Folding is the ability to collapse and expand group nodes. Collapsing a group node hides all of its children, while expanding the group node makes them visible again.
Until now, we've only worked with a single graph. Since we want to be able to change the visual appearance of the graph by collapsing and expanding sections, we need to make a copy of the graph that we can manipulate. We call the single original graph the master graph and we refer to the copy as the folded graph. The copy is a managed view of the master graph.
A folded graph's view state determines whether a node is displayed as collapsed or expanded. It can be manipulated without affecting the master graph. The copy can also be modified, and any structural changes are synchronized with the master graph. Similarly, structural changes to the master graph are synchronized to all of its managed views. Note that a single master graph can have many managed views.
The copies of nodes and other graph items in managed views are called representatives. When working with a graph item instance, it is important to distinguish between a master and its representatives. For example, if you want to remove a node from a managed view, you must use the Remove method with the representative on the corresponding folded graph. Alternatively you could remove the respective master node instance from the master graph. Mapping a master node to its representative and vice versa is explained in the section called “Mapping Representatives to Master Elements”.
First, you have to create a folding manager, which handles creating the managed views. An existing graph can be passed into the FoldingManager constructor; if none is passed then a new, empty graph is created.
Next we need to tell the folding manager to create the managed view using CreateManagedView.
Example 3.7. Creating the Managed View
FoldingManager foldingManager = GetMyFoldingManager(); IFoldedGraph foldedGraph = foldingManager.CreateManagedView();
The IFoldedGraph interface offers a property for accessing the folded graph, as well as methods for collapsing and expanding nodes.
Example 3.8. Displaying the Folded Graph
IFoldedGraph foldedGraph = GetMyFoldedGraph(); // Obtain the graph for display. IGraph graph = foldedGraph.Graph; GraphControl graphControl = GetMyGraphControl(); // Show the folding-enabled graph in a GraphControl. graphControl.Graph = graph;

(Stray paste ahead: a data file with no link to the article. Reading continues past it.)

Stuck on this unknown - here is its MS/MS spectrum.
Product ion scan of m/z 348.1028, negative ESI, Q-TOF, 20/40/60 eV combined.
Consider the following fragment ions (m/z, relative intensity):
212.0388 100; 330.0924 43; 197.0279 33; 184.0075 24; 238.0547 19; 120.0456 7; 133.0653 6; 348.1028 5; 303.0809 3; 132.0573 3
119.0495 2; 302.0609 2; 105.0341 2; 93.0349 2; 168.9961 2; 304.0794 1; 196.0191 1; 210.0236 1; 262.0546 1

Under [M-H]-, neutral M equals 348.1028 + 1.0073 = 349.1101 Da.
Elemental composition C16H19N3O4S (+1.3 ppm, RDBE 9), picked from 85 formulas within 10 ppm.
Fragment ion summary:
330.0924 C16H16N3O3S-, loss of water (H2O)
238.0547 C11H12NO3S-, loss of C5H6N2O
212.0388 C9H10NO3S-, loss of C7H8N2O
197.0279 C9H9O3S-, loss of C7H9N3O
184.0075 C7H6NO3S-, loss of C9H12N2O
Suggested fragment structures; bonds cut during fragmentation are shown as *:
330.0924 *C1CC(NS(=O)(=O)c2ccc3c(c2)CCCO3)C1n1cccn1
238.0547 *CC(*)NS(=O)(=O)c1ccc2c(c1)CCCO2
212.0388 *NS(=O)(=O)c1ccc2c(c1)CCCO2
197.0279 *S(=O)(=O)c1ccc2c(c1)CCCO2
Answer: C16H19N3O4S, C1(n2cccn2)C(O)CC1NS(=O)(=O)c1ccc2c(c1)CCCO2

Note that the reference to the folded graph does not need to be held but can always be re-obtained from the graph instance via the GetFoldedGraph(IGraph graph) lookup:
Once folding is enabled, the most common task you will want to perform is to expand and collapse group nodes. Additionally, the following section shows how to map representatives to master elements and how to access the master graph through the folding manager. It also explains the concept of dummy elements and how they affect editing in the collapsed state.
The IFoldedGraph interface offers the following methods for collapsing and expanding group nodes:
Table 3.44. Exapnding and Collapsing Group Nodes
|Collapse||collapses the group node|
|Expand||expands the group node|
Be sure to call these methods on the representative in the folded graph.
The IFoldedGraph interface also offers the following methods for obtaining the corresponding representatives and master elements:
Since we set the GraphControl's graph to show the folded graph, we can't access the master graph through the graph control. Instead, we retrieve the master graph from the folding manager:
Example 3.10. Accessing the Master Graph
IGraph graph = GetMyGraph(); // obtain the folded graph via lookup using an extension method on IGraph. IFoldedGraph foldedGraph = graph.GetFoldedGraph(); // get the folding manager FoldingManager foldingManager = foldedGraph.Manager; // retrieve the master graph from the folding manager IGraph masterGraph = foldingManager.MasterGraph;
If you collapse a group node, the collapsed representation is called a dummy node. Additionally, if any edges from outside connect to children of the group node, these edges are replaced by dummy edge representations.
It is possible for dummy elements to be styled differently. By default, their appearance is copied from the original element, but they may have different properties, labels, and ports than the corresponding master elements.
Working with dummy elements is an advanced topic, not covered here. For more information about working with dummy elements, see the section called “Class FoldingManager”.
If you edit a collapsed node's position, labels, or edges, the changes will only be present on the dummy node in the collapsed state. If the node is expanded again, the state of the corresponding master is reapplied. The same behavior exists for dummy edges. This is so that a collapsed node and its adjacent edges can be visualized differently, e.g. a collapsed node doesn't need the same amount of space in the drawing as in expanded state. The default behavior can be changed through advanced customization (see the section called “Class FoldingManager”).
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